Five ways to teach your kids good financial habits

The pandemic has turned many full-time working parents into teachers – juggling child care with schoolwork and a career. Despite the fact that school districts and educators are working hard to keep children engaged and learning, money management is rarely part of the curriculum. Now is a great time to add financial literacy to your kids’ lesson plans to help them build strong financial futures.

Start talking to your children early about money – a good grasp of personal finance is one of the most valuable life skills you can teach them. Introducing kids to money in the ‘real world’ as early as possible helps them develop a better understanding of basic financial concepts such as spending, saving and even building credit.

It’s important they also realize you’re financially invested in their future. Let them know that you’re planning ahead for their higher education – talk to them about how you’re committed to helping them avoid student loans and have opened a 529 account or another savings vehicle.

Here are some tips for raising your kids to be smart with money and spark conversations that will set them on firm financial footing.

  1. Set a good example. Money scripts are the relationships we build with money during our formative years – research suggests they are embedded within us as young as 5- and 6-years-old. These scripts highly influence our financial behaviour as we grow older, and are often formed by how we see our parents interact with money. So it’s especially important to show your kids smart money habits early on, such as paying bills on time and managing discretionary spending appropriately. This includes things like shopping on a set budget, using coupons and discount offers to pay less for goods, and making choices between new and used goods.
  2. Create opportunities to earn money. Encourage your kids to learn how to earn. Depending on their age, they might do yard work for neighbors or offer babysitting services. Alternately, many parents begin paying their children an allowance in exchange for completing chores around the house – loading the dishwasher, mowing the lawn, raking the leaves in autumn or shovelling the snow in winter (pay can be commensurate with children’s ages). It’s a great life lesson understanding there’s pride in doing a job well and receiving a wage for it. Children often treat hard-earned money more carefully than just being handed allowances, especially the more menial jobs, builds character, helping prevent them feeling entitled. And don’t forget that for older kids, a part-time job during high school always looks good to colleges and first-time employers.
  3. Give them real-life experience. There’s no substitute for hands-on understanding so get your kids in the habit of saving by giving them a piggy bank or savings jar. As they get older open a bank account with a debit card and have their allowance sent to it automatically. However, make sure you explain that they’re spending real money when they use their cards – it’s very easy to not fully appreciate this when you aren’t handing over cash. It’s also important to differentiate between a credit and debit card, explaining that debit cards prevent you from overspending as you can on a credit card. The key thing to teach is that credit cards are not “free money” and should never be used without the money to pay the balance in full each month. And, if you have older children who are college-bound or perhaps buying a car, it’s a good time to share how to build a strong credit history.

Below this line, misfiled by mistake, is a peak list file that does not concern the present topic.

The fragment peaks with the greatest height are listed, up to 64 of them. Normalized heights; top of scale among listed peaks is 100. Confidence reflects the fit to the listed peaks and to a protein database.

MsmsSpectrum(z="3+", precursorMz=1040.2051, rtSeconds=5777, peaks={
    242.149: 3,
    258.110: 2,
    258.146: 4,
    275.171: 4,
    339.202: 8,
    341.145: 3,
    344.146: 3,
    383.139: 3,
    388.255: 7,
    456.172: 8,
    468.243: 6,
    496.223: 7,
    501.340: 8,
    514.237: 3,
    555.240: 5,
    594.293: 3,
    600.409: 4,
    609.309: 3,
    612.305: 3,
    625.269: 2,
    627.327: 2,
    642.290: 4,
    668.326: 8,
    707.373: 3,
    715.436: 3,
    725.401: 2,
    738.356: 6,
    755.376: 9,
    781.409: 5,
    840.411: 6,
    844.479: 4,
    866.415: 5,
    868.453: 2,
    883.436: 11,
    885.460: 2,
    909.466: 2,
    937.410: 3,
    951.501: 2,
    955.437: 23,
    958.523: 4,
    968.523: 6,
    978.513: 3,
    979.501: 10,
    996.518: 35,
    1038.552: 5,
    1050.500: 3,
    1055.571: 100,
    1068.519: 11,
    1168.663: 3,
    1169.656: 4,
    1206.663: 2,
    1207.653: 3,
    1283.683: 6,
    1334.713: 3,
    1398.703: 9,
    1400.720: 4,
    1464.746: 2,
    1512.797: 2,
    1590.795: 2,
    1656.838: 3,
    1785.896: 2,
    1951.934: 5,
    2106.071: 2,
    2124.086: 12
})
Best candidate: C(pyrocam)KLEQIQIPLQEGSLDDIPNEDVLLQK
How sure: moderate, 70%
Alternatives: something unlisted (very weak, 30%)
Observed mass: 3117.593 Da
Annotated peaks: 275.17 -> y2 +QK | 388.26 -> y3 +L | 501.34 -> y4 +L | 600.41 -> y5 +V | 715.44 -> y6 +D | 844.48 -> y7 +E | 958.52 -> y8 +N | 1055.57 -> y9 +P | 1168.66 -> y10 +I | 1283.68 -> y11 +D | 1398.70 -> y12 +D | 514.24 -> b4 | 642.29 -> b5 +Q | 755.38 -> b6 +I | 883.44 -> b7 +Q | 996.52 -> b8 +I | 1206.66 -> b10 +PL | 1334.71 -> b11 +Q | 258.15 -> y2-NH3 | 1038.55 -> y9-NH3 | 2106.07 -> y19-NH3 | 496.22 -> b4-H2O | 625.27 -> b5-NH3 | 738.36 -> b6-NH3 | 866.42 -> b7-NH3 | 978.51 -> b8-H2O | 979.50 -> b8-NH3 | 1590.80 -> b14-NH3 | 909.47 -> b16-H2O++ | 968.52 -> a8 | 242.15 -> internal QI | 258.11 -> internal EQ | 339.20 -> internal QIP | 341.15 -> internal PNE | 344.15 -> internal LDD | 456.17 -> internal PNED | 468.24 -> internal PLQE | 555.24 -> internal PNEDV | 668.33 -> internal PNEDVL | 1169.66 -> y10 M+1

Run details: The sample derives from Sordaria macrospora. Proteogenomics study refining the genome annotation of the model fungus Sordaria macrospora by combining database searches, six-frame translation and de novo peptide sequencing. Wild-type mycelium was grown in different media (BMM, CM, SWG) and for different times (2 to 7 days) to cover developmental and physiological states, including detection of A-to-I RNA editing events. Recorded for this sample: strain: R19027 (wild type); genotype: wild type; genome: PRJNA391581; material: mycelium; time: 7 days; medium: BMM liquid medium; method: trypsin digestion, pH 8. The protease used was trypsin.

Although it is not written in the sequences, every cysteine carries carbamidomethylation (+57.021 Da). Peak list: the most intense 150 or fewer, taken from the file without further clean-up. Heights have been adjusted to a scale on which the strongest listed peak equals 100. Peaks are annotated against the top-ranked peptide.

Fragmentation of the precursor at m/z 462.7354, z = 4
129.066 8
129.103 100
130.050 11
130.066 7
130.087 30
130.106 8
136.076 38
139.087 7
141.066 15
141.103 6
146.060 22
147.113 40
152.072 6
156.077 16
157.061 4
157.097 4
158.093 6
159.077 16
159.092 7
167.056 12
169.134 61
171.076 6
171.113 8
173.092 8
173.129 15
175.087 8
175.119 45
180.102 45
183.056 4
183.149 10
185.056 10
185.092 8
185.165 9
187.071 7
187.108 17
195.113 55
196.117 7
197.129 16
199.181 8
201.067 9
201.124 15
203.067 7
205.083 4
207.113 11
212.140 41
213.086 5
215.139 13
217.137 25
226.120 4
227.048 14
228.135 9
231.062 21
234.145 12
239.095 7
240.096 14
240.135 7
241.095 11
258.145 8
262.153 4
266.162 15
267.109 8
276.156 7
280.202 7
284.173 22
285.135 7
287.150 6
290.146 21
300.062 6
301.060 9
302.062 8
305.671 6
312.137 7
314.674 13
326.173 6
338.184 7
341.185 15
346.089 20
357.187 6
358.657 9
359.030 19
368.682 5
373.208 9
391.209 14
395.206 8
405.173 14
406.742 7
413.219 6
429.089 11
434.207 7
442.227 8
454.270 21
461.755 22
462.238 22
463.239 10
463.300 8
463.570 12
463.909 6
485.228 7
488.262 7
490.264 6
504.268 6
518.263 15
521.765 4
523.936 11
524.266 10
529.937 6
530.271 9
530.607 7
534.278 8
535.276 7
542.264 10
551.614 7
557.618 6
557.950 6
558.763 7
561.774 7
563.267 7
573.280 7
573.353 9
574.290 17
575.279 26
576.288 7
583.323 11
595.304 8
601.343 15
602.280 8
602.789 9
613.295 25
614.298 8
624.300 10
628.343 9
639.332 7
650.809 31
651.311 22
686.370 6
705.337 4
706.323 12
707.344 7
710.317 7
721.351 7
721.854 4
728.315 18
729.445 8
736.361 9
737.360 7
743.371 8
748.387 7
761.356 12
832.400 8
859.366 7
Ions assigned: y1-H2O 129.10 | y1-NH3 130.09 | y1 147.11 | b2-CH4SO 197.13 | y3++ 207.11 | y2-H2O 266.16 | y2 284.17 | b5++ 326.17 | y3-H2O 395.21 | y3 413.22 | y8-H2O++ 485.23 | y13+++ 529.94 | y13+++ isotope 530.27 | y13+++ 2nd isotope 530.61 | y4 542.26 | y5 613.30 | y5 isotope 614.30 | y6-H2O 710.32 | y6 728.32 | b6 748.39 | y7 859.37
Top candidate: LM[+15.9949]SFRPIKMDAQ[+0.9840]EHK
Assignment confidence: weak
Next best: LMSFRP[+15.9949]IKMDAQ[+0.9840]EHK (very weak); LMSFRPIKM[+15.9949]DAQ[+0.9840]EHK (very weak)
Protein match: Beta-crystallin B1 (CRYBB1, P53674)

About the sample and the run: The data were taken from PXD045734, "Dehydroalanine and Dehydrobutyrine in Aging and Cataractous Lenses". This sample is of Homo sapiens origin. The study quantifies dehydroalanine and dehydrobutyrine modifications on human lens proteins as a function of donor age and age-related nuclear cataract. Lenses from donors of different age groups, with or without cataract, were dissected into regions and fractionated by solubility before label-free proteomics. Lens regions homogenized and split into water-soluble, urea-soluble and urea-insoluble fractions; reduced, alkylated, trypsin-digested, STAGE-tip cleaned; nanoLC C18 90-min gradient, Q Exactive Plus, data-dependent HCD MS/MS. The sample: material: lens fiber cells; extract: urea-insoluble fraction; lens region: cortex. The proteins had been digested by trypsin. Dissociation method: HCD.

4. Teach them how to budget and set goals. Use everyday activities like grocery shopping and going to the ATM to teach your kids about budgeting and give them the opportunity to ask questions about what they can and can’t choose to buy. As they get older, allow them to spend their own money on non-essentials and expensive items that don’t fit your budget. Talk to them about smart shopping techniques, differentiating between wants and needs, comparing prices and watching for sales. Helping learn to delay their desire for instant gratification for a “long-term” reward will enable them to develop budgeting skills and save up for special items that they really want in the future.
  5. Set up saving accounts. Investing in your kids’ future is doubly important. Doing this not only means they’ll have more opportunities as they grow older, but it’s also a great opportunity to teach them about saving for the future and to explain the benefits of compound interest overtime. In addition to opening a 529 plan for them as soon as possible, you can also open a Roth IRA. Make sure you involve your kids in each step of the process: show them how to open the account, how to move money into it, and how to pick investments and why. Then, each month go over their statement and explain how to read it. The monthly fluctuations in the account are great examples of how savings grow. Add some math into the equation to show them how much that $2,000 could be worth when they’re 60 with the power of compounding.

Talk about good habits

The most important thing is to open up the dialogue to teach children about money from a young age. It’s never too early to teach good habits and the sooner you start helping them learn about responsible money management, the more you’re setting your kids up for financial success later in life.

Equitable is the brand name of the retirement and protection subsidiaries of Equitable Holdings, Inc., including Equitable Financial Life Insurance Company(Equitable Financial) (NY, NY), Equitable Financial Life Insurance Company of America (Equitable America), an AZ stock company with main administrative headquarters in Jersey City, NJ, and Equitable Distributors, LLC.  Equitable Advisors is the brand name of Equitable Advisors, LLC (member FINRA, SIPC) (Equitable Financial Advisors in MI and TN).
GE-3291204 (10/2020) (Exp. 10/2022)